Firstly, thanks for all the clarifications
This is wrong terminology. Peers are not connected “via WAN/LAN DHT”.
Yes, I agree. My mistake - I used the terminology very loosely.
Nodes open connections and DHT is a service that runs on top of those connections.
Nodes need to know which multiaddr to open connections to, right ?
Here’s my understanding - pls correct me if I’m wrong.
- Nodes open connections and DHT runs on top of those connections.
- Among other things, DHT provides the information of what nodes are in the network (Peer Records), so that we can connect to them.
This chicken-and-egg problem is solved by having bootstrap nodes (and also by Local Discovery via MDNS)
Whether those connections between peers are via LAN or WAN is something that ipfs swarm peers should tell (by looking at the IP).
Got it. Only in my case, the docker containers were running in a private network and had private ip addresses (172.17.0.2, 172.17.0.3, 172.17.0.4), so I could not tell anything by looking at the IP address. But I realize that that’s purely because of my test setup.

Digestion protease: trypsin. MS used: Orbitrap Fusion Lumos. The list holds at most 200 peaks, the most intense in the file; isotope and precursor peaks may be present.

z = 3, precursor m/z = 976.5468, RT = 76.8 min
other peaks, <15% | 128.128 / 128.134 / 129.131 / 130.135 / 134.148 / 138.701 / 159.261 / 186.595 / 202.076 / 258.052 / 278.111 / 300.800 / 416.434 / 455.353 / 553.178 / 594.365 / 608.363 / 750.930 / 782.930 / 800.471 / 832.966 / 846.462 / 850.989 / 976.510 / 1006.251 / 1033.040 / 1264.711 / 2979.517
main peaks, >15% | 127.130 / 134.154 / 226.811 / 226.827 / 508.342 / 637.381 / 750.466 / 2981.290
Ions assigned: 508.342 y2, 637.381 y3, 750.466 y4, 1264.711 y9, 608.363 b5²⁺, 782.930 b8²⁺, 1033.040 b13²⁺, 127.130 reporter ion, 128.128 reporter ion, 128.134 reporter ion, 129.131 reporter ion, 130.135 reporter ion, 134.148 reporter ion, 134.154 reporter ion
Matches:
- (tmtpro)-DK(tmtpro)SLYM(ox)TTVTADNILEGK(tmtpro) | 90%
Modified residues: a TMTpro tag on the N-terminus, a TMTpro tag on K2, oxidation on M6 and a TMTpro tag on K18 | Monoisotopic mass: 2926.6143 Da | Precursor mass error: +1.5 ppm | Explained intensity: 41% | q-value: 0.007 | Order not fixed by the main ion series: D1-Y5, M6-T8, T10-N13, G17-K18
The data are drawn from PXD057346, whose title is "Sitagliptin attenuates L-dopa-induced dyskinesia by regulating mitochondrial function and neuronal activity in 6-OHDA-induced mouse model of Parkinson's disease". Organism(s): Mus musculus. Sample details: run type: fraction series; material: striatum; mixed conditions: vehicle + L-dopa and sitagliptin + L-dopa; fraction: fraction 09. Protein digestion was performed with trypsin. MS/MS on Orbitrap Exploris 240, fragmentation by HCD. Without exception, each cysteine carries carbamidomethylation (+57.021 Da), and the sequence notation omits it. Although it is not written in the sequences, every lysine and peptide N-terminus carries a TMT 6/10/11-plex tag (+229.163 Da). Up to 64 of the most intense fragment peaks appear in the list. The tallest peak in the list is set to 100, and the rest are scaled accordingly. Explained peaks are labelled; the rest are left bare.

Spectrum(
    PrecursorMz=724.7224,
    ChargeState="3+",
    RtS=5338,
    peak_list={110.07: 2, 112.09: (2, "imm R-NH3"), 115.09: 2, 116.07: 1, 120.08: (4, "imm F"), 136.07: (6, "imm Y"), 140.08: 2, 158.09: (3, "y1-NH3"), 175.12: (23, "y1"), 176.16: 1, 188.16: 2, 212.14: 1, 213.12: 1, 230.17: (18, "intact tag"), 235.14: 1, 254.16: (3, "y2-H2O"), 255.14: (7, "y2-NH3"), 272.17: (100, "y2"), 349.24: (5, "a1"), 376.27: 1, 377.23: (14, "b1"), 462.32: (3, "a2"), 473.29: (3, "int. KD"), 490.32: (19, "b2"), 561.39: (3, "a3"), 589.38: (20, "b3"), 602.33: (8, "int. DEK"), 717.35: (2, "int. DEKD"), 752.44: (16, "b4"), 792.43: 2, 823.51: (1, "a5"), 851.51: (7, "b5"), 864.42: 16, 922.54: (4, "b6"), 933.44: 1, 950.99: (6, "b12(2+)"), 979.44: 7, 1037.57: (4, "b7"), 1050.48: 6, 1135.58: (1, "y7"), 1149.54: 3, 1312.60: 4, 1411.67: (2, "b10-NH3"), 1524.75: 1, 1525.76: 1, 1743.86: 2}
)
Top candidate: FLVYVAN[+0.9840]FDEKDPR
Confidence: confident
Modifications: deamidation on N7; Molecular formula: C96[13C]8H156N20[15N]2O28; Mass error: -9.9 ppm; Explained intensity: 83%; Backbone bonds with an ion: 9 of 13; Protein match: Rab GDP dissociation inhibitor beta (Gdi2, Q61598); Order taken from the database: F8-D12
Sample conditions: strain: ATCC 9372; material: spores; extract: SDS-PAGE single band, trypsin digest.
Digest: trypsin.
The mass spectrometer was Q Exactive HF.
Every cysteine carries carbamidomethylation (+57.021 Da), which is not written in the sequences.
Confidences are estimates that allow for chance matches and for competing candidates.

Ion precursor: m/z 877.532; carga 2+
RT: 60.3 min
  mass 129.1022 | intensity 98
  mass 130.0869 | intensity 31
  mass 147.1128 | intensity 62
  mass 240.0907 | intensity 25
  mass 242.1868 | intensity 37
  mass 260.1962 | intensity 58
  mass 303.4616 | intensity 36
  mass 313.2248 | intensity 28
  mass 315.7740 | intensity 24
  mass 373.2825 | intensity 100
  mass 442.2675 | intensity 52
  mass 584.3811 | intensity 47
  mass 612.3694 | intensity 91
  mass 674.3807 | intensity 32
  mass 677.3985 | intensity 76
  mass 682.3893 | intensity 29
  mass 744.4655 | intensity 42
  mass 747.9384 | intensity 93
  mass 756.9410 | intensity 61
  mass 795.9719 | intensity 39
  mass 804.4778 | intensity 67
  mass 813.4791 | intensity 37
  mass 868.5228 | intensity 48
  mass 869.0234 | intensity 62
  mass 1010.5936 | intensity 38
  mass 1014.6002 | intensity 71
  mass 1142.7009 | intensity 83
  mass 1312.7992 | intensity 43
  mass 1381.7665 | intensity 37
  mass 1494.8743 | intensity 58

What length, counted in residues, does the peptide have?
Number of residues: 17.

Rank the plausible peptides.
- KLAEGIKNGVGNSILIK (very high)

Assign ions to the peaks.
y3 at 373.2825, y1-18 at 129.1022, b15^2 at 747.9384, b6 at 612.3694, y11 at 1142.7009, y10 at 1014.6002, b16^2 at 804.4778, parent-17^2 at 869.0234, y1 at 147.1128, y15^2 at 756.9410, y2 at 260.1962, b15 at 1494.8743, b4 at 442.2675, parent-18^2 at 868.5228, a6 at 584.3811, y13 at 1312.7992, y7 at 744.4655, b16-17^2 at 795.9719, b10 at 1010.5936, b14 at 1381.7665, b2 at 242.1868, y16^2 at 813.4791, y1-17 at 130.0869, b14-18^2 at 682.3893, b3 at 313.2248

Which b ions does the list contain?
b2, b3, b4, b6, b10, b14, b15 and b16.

MDNS may have facilitated auto-discovery or LAN peers, but disabling it does not mean that those peers will never end up connected on the LAN interfaces, as they usually advertise and exchange those addresses too.
I’m slightly confused by the term “advertise”. Are you referring to this part - https://docs.ipfs.io/concepts/dht/#qualification
So even if I have MDNS disabled, when I connect to a peer (say the bootstrap node itself), will I also receive it’s LAN interface address?
But if the peer is a public machine (and is actually not part of my LAN), then this would be useless information right?
Is this why public ipfs nodes are recommended to run on server profile, so that they dont advertise their LAN interface address?
I would like to know why you want to disable LAN DHT though, as I cannot think of a good reason to do so.
One reason was curiosity
Another reason was because I was running a private IPFS (for testing some stuff), and was slightly shocked to see Container C connecting to Container A. I realized later yesterday that that won’t happen if Container C had a different swarm key, and that there is no need to disable MDNS for this. Tested this as well, and it worked like a charm.